WaterFire's Creative Placemaking Learning Lab and Public Art Incubator

WaterFire Providence

Funding Received: 2012
Providence, RI
Funding Period: 1 year and 5 months
October 23, 2013

We’ve had an incredibly busy period recently with five full and two basin WaterFire’s and our annual fundraising event all in the past five weeks. Now our sights are set ahead for the first week of November when we will host The Art of Placemaking Conference on November 7th and 8th followed by WaterFire’s Salute to Veterans on Saturday, November 9th which is shaping up to be one of our largest events of the year.

Our WaterFire Providence ArtPlace grant was focused on two major initiatives:
1.  Creating a public art incubator which collaborates with artists, arts organizations, community groups, higher education institutions and others in experimenting with new forms of public art to bring increased vibrancy to downtown Providence and

2.  Launching a creative placemaking learning lab to collect, share and learn from best, latest and maybe even a few failed practices which will serve as an ongoing resource for all creative placemakers.

We’ll soon report the some of the amazing things we accomplished with our public art incubator this summer and are exciting plans for the future. But in this post we’ll share with you our plans for The Art of Placemaking Conference in November, just one of our exciting creative placemaking learning lab initiatives.

WaterFire Providence has been active in creative placemaking for nearly 20 years. Over that period of time, more than 15 million people have visited Providence to experience the artwork. Each year, WaterFire activity creates $70,000,000 of spending for local businesses, generates $5,000,000 in direct tax revenue for the State of Rhode Island and supports over 500 jobs for residents in the community. More importantly, WaterFire Providence has helped transform a City and continues to inspire its residents and visitors. During recent challenging economic times, WaterFire has given the people of Providence and Rhode Island a popular admission free art event that creates a sense of pride of where they live and work.

But as a creative placemaking organization, measuring and communicating what we do can be a challenge. Sponsors, funders and policymakers may all have different objectives and anticipated outcomes for why they support creative placemaking initiatives. While this can certainly be considered a challenge, we viewed it as an opportunity to be a catalyst for conversation by all the various stakeholders and that’s why we decided to organize a convening/conference as part of our creative placemaking learning lab.

Since WaterFire has been active in the field for nearly twenty years, we fortunately have a strong network of contacts, from creative placemaking practitioners to academic researchers, from artists to urban planners, from corporate executives to government officials and we’ve drawn from our rich pool of talent for The Art of Placemaking Conference.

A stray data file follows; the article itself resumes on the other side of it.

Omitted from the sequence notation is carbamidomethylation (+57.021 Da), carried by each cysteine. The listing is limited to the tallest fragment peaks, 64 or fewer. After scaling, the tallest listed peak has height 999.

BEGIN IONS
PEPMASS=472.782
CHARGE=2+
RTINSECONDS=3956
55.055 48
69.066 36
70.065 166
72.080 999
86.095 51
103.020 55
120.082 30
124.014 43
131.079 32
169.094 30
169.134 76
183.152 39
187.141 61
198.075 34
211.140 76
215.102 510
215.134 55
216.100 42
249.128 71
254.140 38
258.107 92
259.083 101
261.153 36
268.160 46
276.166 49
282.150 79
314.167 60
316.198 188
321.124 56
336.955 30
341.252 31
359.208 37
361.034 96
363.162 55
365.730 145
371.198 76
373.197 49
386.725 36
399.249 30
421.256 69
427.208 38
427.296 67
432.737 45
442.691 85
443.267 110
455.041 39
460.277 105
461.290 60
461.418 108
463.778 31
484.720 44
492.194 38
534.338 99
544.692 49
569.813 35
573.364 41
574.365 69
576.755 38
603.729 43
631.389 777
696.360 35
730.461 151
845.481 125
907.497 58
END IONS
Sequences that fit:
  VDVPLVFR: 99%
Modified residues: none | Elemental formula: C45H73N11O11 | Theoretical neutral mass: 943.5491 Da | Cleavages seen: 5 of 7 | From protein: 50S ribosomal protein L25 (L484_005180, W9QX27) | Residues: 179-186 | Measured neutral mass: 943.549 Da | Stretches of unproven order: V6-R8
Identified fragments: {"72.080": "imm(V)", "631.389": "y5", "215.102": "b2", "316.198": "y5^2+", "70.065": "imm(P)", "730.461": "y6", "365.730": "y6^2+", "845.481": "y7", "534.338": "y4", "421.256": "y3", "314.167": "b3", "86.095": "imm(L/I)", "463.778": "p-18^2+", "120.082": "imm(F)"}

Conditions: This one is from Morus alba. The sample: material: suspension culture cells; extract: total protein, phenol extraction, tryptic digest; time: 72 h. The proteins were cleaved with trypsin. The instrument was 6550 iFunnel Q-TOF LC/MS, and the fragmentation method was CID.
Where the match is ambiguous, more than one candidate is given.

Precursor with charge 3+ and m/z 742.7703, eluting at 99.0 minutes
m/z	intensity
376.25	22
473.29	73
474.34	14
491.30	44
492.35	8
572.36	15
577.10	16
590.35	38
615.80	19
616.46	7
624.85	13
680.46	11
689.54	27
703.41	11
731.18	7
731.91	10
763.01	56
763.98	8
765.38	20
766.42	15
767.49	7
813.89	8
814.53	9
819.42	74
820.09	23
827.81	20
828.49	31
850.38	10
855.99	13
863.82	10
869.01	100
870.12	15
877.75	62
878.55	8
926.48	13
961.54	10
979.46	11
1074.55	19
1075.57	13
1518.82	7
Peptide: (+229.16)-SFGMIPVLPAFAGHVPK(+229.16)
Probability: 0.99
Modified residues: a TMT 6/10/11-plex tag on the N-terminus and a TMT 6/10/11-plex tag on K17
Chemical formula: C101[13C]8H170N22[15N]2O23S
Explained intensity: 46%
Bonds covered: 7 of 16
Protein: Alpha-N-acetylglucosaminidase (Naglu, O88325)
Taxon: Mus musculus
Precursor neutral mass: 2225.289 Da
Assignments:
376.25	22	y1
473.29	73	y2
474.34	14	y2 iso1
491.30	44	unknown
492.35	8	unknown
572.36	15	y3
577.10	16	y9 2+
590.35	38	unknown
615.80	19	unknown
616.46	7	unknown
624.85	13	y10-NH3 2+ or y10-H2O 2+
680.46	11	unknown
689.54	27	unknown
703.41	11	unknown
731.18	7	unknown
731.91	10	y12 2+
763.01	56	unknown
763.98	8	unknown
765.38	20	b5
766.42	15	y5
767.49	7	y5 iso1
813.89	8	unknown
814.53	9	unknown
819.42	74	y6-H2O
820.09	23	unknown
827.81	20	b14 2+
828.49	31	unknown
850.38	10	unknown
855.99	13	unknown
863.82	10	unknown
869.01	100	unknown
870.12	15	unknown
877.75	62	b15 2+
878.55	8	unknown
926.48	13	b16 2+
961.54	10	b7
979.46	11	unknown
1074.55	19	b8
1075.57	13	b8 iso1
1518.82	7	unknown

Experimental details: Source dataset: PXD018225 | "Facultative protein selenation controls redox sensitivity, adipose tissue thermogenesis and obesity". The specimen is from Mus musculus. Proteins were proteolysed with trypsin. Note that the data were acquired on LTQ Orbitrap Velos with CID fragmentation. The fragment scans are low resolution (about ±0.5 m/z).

One of our first calls was to Anne Gadwa Nicodemus, Metris Arts Consulting, who in 2010 co-authored Creative Placemaking: A White Paper for The Mayors’ Institute on City Design, a leadership initiative of the National Endowment for the Arts in partnership with the United States Conference of Mayors and American Architectural Foundation Anne will kick off The Art of Placemaking Conference with an opening keynote titled “Indicators, Metrics, and Evaluations, Oh My!” , which will delve into the challenges and opportunities that surround measuring the impacts that creative placemaking projects have on communities and diverse constituents.

We’ve also invited Ann Markusen (Principal, Markusen Economic Research and co-author of the NEA’s Creative Placemaking whitepaper) to open our second day with an interactive discussion asking “How do we know Creative Placemaking is working?”

Back to day one we have lots of other interesting sessions planned with ArtPlace America grantees well represented. Lyz Crane, ArtPlace America’s director of partnerships and special projects who will be joined by representatives from two grantee projects sharing their own ideas and experiences with the initiative: Kimberly Driggins from the Office of Planning of the District of Columbia discussing the Arts & Culture Temporiums project; and Lori Lobenstine from the Design Studio for Social Intervention and Max MacCarthy from the Upham’s Corner Main Street discussing work in Upham’s Corner, Boston. Also on day one, Laura Zabel from Springboard for the Arts, another ArtPlace America grantee will present “Change the Narrative: Measuring Placemaking’s Effect on Neighborhood Narrative”

There are too many great sessions to list here in a single blog post so we invite you to visit The Art of Placemaking Conference website  to see the full schedule.

Following The Art of Placemaking Conference, we will be organizing WaterFire’s Salute to Veterans, our last full lighting of the 2013 season. You’re invited and encouraged to join us in what is turning out to be one of our largest and most spectacular community event of the year. Get an inside experience of WaterFire as our guest or, bet yet, join our 200 volunteers that day who create the art that transforms the city and inspires its residents and visitors.

We’re looking forward to reconnecting with many of our fellow ArtPlace America grantees, other creative placemakers and some of the sectors top researchers and thought leaders for 2 days advancing the conversation about how we all can more effectively measure and communicate what we do as creative placemakers. We hope that you will join us in our ArtPlace America Creative Learning Lab initiative.